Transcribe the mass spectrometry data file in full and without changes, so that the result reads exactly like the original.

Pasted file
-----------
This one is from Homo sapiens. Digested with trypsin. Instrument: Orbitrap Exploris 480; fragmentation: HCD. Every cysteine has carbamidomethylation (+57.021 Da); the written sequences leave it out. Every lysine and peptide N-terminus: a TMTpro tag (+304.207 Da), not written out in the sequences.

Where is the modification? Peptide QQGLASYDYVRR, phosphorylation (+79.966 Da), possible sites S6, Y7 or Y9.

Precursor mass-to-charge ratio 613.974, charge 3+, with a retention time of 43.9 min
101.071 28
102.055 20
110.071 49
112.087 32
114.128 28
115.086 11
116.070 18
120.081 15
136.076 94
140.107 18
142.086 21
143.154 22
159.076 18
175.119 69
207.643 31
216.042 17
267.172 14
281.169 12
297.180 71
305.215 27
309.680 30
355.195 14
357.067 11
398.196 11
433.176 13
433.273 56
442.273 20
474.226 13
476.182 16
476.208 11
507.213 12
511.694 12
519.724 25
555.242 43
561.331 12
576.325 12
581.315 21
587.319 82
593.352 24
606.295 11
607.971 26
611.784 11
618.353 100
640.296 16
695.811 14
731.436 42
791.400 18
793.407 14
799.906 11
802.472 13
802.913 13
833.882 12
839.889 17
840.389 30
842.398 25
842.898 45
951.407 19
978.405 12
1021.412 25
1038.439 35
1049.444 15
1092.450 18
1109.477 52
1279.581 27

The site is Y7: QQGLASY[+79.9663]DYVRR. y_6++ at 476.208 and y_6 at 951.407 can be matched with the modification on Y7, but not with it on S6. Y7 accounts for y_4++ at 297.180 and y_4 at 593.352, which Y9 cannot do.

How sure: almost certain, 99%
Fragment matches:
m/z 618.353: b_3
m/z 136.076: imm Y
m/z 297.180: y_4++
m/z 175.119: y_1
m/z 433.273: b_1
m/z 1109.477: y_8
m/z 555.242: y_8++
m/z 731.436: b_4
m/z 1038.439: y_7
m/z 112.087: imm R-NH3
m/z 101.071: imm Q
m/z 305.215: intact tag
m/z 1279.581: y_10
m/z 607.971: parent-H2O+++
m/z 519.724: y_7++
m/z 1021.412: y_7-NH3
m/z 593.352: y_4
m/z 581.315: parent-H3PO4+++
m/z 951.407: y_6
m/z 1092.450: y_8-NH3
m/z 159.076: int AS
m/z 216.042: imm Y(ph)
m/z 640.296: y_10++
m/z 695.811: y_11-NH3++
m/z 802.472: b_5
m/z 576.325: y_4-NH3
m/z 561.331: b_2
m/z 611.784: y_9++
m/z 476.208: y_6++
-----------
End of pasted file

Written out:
This one is from Homo sapiens. Digested with trypsin. Instrument: Orbitrap Exploris 480; fragmentation: HCD. Every cysteine has carbamidomethylation (+57.021 Da); the written sequences leave it out. Every lysine and peptide N-terminus: a TMTpro tag (+304.207 Da), not written out in the sequences.

Where is the modification? Peptide QQGLASYDYVRR, phosphorylation (+79.966 Da), possible sites S6, Y7 or Y9.

Precursor mass-to-charge ratio 613.974, charge 3+, with a retention time of 43.9 min
101.071 28
102.055 20
110.071 49
112.087 32
114.128 28
115.086 11
116.070 18
120.081 15
136.076 94
140.107 18
142.086 21
143.154 22
159.076 18
175.119 69
207.643 31
216.042 17
267.172 14
281.169 12
297.180 71
305.215 27
309.680 30
355.195 14
357.067 11
398.196 11
433.176 13
433.273 56
442.273 20
474.226 13
476.182 16
476.208 11
507.213 12
511.694 12
519.724 25
555.242 43
561.331 12
576.325 12
581.315 21
587.319 82
593.352 24
606.295 11
607.971 26
611.784 11
618.353 100
640.296 16
695.811 14
731.436 42
791.400 18
793.407 14
799.906 11
802.472 13
802.913 13
833.882 12
839.889 17
840.389 30
842.398 25
842.898 45
951.407 19
978.405 12
1021.412 25
1038.439 35
1049.444 15
1092.450 18
1109.477 52
1279.581 27

The site is Y7: QQGLASY[+79.9663]DYVRR. y_6++ at 476.208 and y_6 at 951.407 can be matched with the modification on Y7, but not with it on S6. Y7 accounts for y_4++ at 297.180 and y_4 at 593.352, which Y9 cannot do.

How sure: almost certain, 99%
Fragment matches:
m/z 618.353: b_3
m/z 136.076: imm Y
m/z 297.180: y_4++
m/z 175.119: y_1
m/z 433.273: b_1
m/z 1109.477: y_8
m/z 555.242: y_8++
m/z 731.436: b_4
m/z 1038.439: y_7
m/z 112.087: imm R-NH3
m/z 101.071: imm Q
m/z 305.215: intact tag
m/z 1279.581: y_10
m/z 607.971: parent-H2O+++
m/z 519.724: y_7++
m/z 1021.412: y_7-NH3
m/z 593.352: y_4
m/z 581.315: parent-H3PO4+++
m/z 951.407: y_6
m/z 1092.450: y_8-NH3
m/z 159.076: int AS
m/z 216.042: imm Y(ph)
m/z 640.296: y_10++
m/z 695.811: y_11-NH3++
m/z 802.472: b_5
m/z 576.325: y_4-NH3
m/z 561.331: b_2
m/z 611.784: y_9++
m/z 476.208: y_6++